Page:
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Here's why an EpiPen might be harder to find

Millions of allergy sufferers rely on EpiPen in the event of severe allergic reactions.

ST. PETERSBURG, Fla. -- As we head into the summer, there’s a lot of concern about the supply of the emergency allergy drug EpiPen, which millions of people depend upon in case of severe allergic reactions.

There’s been a rumor the auto-injection devices are in short supply.

That has Margaret Fox and millions of allergy sufferers like her concerned.

“I mean, I have it in my purse at all times,” said Fox, who doesn’t consider her allergies to be as severe as others she knows, “but that would be awful if some people who need one really bad couldn’t get ahold of one.”

Dr. Mona Mangat is an allergist who says several of her patients in St. Petersburg are among the hundreds nationwide complaining their local pharmacy is either out of the epinephrine delivery device or has been slow to get it back in stock.

“It’s so unfortunate because EpiPen is not a medication that we can wait on,” said Mangat. “It’s not one that you can mess around with. Because it’s life or death.”

On Tuesday, Mangat spoke with a local rep for Mylan, the manufacturer of EpiPen.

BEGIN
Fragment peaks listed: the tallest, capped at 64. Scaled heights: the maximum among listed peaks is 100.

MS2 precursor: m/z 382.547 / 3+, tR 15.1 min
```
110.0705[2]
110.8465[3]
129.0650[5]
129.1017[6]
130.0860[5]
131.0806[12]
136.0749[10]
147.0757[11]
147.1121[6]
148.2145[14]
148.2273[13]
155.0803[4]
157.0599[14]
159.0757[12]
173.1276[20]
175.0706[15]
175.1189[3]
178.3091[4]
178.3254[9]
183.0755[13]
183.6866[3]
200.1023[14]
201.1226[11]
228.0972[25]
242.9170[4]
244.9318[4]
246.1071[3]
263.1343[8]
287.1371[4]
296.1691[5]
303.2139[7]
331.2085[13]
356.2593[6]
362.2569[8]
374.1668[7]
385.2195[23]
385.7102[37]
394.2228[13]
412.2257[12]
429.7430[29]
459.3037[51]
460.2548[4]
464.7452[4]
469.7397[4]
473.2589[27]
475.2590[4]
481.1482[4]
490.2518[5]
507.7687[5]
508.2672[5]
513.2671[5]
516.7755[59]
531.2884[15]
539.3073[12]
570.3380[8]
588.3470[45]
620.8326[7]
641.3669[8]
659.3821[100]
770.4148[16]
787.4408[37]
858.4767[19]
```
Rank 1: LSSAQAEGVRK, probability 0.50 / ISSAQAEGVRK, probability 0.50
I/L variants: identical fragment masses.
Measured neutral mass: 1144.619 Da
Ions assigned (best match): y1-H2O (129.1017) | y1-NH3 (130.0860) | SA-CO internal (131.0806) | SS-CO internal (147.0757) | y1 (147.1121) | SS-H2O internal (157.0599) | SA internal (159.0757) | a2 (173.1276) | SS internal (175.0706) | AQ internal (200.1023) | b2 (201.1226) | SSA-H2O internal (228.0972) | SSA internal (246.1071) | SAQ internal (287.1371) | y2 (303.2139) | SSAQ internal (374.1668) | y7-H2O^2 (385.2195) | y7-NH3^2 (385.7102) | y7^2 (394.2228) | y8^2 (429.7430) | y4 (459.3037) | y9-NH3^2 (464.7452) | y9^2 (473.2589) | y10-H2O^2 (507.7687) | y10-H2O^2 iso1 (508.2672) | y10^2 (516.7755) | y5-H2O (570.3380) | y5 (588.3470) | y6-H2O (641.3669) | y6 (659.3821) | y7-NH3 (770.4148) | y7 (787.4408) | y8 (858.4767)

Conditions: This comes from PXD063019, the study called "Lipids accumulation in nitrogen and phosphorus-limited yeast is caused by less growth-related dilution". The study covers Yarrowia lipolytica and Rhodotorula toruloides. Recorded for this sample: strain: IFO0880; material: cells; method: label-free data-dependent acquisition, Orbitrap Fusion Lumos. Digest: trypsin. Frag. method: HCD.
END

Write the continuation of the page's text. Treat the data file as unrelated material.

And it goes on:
“They told us that there was a problem with delivering the drug to the pharmacies, but that problem has ended, and there should not be a problem anymore. Patients should be able to get it. But they did add the caveat it takes pharmacies time to receive their new stock,” she said.

That delay could be tough timing with school almost out.

Tens of thousands of soon-to-be camping kids rely on the EpiPen device to protect them from severe allergic reactions. Some camps require it.

“And if you can’t get an EpiPen,” said Mangat, “I don’t know what’s going to happen to some of these kids.”

Back in September, the manufacturers of EpiPen reacted to FDA pressure regarding complaints about the device’s delivery system and its effectiveness.

A spokesperson says they put process changes in place that may have slow down the supply chain for a few months.

In the meantime, competitive products came to market including a generic, said Mangat, but it may not be any less expensive for consumers.

“Because it all depends on the contracted rate with the insurance company and the drug manufacturer,” said Mangat.

If patients are still having issues getting an EpiPen, Mangat says carrying a recently expired one is probably better than none at all. However, she doesn’t recommend it.

Instead, she says, check with your doctor. See if they have a sample on hand you can hang onto for safety until your prescription is filled.

The FDA says it’s monitoring the situation closely, and on Wednesday added EpiPen and Epipen Jr. to its drug shortage list, but right now they say Mylan is reporting an adequate supply.

Doctors say patients still might need to call around to several pharmacies to find it.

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